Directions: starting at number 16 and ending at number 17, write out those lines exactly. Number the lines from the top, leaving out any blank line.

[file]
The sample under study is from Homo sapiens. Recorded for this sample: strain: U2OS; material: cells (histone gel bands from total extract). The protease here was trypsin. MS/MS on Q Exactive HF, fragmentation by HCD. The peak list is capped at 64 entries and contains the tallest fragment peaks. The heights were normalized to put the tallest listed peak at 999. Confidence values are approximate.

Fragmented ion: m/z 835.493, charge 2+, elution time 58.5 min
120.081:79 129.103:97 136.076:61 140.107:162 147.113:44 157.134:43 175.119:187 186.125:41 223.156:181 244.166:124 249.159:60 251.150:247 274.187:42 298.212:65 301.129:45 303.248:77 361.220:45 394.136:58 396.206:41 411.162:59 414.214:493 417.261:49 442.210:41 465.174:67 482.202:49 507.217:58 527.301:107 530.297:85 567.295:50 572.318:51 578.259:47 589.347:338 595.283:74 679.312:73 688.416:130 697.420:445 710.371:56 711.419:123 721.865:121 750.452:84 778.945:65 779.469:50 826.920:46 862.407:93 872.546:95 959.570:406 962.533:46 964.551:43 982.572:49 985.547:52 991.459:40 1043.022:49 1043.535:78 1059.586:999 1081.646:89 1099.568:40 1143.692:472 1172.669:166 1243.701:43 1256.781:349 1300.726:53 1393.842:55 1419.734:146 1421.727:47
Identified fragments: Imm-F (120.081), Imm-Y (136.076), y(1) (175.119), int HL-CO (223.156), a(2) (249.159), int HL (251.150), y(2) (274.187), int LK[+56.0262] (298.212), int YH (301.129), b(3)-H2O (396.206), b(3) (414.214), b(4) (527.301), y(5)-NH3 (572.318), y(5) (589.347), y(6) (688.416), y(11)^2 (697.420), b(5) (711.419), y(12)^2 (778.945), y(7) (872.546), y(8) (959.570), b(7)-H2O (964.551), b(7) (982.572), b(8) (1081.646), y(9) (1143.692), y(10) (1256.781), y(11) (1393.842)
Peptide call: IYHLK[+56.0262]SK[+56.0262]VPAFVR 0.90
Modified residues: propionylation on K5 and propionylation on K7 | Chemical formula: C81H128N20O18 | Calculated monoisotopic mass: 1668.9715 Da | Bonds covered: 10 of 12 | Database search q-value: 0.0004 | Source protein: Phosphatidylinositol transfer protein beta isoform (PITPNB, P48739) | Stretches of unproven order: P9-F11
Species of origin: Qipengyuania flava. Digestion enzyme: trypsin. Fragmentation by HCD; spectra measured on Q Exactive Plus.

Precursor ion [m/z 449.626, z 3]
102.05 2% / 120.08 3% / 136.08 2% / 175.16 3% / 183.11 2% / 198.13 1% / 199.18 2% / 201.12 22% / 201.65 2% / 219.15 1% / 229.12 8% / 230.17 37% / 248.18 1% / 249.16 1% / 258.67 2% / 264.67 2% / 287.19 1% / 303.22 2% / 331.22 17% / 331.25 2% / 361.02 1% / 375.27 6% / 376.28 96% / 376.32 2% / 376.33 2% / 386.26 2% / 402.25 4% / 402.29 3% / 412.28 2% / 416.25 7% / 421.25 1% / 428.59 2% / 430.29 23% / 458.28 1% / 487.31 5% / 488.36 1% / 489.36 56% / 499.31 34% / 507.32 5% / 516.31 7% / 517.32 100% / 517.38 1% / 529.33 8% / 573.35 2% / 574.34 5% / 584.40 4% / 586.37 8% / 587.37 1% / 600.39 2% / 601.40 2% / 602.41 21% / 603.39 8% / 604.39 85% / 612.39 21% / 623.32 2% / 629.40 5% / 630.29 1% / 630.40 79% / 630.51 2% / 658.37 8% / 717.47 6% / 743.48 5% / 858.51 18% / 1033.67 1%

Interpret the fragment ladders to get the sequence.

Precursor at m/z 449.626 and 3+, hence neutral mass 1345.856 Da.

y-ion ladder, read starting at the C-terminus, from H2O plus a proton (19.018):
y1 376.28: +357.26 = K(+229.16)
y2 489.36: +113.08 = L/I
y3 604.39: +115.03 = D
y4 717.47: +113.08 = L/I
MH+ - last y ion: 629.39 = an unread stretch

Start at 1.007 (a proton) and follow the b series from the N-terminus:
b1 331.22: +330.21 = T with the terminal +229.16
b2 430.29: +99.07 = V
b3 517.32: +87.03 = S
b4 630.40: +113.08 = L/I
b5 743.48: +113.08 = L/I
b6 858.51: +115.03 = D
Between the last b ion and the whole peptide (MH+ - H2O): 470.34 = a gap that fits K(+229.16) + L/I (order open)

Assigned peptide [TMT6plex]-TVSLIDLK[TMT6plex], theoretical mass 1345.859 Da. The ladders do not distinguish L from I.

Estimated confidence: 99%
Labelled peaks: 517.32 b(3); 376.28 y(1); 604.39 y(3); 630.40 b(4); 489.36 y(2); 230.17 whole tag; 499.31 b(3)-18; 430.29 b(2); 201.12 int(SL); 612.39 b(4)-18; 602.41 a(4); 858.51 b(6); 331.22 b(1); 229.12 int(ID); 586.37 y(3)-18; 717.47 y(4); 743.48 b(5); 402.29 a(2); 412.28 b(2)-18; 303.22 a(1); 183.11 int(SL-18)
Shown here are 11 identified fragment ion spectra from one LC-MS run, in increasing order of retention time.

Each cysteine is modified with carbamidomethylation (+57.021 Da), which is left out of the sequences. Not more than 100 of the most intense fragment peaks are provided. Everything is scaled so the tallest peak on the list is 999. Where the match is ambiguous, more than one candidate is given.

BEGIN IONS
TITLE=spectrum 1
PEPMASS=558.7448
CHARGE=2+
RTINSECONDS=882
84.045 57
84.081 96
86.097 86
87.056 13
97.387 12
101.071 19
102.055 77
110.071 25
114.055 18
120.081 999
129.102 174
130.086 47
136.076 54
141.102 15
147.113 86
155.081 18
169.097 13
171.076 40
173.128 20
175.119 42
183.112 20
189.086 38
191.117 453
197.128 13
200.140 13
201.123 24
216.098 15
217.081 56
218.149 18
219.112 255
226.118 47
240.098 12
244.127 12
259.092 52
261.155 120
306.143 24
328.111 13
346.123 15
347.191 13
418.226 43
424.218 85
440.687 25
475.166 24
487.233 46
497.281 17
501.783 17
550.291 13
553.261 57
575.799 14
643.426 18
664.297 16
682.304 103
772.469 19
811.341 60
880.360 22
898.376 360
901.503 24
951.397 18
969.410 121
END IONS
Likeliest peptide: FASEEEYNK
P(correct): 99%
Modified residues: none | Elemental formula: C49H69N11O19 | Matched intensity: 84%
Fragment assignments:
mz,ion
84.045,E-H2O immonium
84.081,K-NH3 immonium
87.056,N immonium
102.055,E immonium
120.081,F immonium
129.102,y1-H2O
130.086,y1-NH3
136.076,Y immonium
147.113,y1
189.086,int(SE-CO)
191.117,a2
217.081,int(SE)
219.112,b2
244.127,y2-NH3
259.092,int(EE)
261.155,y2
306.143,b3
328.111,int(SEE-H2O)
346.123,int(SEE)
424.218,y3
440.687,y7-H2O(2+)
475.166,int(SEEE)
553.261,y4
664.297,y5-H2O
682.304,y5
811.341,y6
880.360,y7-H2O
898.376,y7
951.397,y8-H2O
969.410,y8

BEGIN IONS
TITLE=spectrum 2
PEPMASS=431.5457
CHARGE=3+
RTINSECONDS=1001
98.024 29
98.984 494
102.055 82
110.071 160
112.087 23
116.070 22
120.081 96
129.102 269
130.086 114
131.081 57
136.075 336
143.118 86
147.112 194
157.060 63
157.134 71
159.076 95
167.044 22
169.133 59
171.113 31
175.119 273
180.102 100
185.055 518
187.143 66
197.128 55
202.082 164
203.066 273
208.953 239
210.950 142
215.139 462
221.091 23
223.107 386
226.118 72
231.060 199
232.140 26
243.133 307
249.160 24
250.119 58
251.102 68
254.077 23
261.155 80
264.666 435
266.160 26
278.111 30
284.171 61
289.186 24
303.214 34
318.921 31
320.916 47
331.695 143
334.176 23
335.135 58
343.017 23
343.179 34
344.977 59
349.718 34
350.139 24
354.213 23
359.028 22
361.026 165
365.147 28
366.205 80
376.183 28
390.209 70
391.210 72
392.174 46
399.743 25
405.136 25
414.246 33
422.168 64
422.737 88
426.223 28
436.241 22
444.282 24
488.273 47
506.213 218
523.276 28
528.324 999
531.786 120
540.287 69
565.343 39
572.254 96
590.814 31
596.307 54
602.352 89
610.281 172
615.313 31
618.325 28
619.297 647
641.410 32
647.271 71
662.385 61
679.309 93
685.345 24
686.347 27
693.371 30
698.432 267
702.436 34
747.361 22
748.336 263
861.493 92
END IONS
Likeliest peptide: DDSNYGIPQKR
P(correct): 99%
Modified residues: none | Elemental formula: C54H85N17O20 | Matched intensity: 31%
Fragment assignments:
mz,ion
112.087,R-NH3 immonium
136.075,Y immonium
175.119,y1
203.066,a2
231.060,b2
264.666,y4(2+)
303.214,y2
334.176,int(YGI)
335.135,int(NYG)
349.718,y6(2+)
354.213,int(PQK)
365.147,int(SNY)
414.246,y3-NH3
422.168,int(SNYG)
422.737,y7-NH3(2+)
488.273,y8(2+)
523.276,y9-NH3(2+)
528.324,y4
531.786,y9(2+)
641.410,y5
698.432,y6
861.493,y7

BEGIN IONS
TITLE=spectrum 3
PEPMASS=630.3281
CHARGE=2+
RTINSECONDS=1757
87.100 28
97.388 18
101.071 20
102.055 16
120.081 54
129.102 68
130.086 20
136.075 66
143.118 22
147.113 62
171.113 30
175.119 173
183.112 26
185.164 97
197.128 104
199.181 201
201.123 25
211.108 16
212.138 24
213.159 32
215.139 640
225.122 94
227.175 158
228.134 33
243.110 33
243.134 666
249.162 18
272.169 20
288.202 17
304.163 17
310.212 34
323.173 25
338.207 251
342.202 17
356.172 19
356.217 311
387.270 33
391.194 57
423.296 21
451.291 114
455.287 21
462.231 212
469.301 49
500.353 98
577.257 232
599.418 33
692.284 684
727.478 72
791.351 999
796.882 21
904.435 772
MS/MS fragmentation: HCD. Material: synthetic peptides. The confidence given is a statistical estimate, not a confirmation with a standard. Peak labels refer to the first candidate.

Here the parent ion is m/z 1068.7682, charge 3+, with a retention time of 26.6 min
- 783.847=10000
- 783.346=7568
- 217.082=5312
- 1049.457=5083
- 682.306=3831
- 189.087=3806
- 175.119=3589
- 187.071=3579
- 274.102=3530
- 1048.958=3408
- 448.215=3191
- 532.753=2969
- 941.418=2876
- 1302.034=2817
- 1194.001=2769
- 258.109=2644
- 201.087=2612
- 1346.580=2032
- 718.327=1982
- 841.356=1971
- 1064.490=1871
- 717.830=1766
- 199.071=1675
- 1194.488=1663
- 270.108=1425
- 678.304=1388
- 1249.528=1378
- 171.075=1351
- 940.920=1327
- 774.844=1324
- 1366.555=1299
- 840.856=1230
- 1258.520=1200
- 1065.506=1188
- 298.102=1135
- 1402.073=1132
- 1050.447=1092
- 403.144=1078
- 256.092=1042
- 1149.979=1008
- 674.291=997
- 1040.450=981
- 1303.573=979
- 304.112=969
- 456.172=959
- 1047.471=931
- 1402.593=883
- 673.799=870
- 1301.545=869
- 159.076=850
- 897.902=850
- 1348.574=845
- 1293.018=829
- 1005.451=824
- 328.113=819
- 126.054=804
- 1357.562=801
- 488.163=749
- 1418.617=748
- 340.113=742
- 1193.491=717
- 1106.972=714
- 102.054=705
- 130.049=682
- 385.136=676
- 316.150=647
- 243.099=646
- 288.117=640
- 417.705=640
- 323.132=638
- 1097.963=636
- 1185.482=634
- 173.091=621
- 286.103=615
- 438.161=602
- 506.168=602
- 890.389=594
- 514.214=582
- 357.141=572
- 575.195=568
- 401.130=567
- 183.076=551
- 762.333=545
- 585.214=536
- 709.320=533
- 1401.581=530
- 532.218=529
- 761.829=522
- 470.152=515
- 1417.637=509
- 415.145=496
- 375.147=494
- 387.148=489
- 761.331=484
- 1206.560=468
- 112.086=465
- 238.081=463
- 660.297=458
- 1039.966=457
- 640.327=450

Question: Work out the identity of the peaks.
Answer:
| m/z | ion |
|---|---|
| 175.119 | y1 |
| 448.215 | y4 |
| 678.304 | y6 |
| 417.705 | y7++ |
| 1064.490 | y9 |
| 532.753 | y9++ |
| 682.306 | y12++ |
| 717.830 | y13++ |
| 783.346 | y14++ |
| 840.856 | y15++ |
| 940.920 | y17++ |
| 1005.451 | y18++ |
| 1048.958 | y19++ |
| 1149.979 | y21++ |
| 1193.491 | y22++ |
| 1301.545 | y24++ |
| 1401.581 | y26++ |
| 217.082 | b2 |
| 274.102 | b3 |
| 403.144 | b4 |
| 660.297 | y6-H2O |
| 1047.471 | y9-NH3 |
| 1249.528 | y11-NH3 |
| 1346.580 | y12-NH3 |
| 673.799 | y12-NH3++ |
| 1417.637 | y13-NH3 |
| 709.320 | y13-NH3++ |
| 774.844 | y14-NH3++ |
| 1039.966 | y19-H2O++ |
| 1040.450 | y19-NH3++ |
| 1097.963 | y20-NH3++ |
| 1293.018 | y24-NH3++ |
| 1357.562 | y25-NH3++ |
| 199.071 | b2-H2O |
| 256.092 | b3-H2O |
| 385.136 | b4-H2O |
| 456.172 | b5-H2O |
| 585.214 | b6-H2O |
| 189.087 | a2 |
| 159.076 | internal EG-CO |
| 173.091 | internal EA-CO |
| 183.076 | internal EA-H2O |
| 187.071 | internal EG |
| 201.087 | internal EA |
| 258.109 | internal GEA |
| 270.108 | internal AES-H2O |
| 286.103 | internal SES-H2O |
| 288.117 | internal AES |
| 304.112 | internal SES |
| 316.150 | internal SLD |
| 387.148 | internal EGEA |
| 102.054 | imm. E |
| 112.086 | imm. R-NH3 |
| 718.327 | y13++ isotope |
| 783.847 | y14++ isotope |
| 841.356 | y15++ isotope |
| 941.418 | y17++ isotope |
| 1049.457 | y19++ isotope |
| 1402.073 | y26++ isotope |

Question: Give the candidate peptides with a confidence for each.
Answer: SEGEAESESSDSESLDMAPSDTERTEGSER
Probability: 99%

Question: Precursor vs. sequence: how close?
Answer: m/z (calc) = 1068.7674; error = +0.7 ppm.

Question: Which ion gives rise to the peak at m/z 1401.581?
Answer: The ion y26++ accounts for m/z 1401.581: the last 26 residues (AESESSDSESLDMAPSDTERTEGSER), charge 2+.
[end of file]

y4 717.47: +113.08 = L/I
MH+ - last y ion: 629.39 = an unread stretch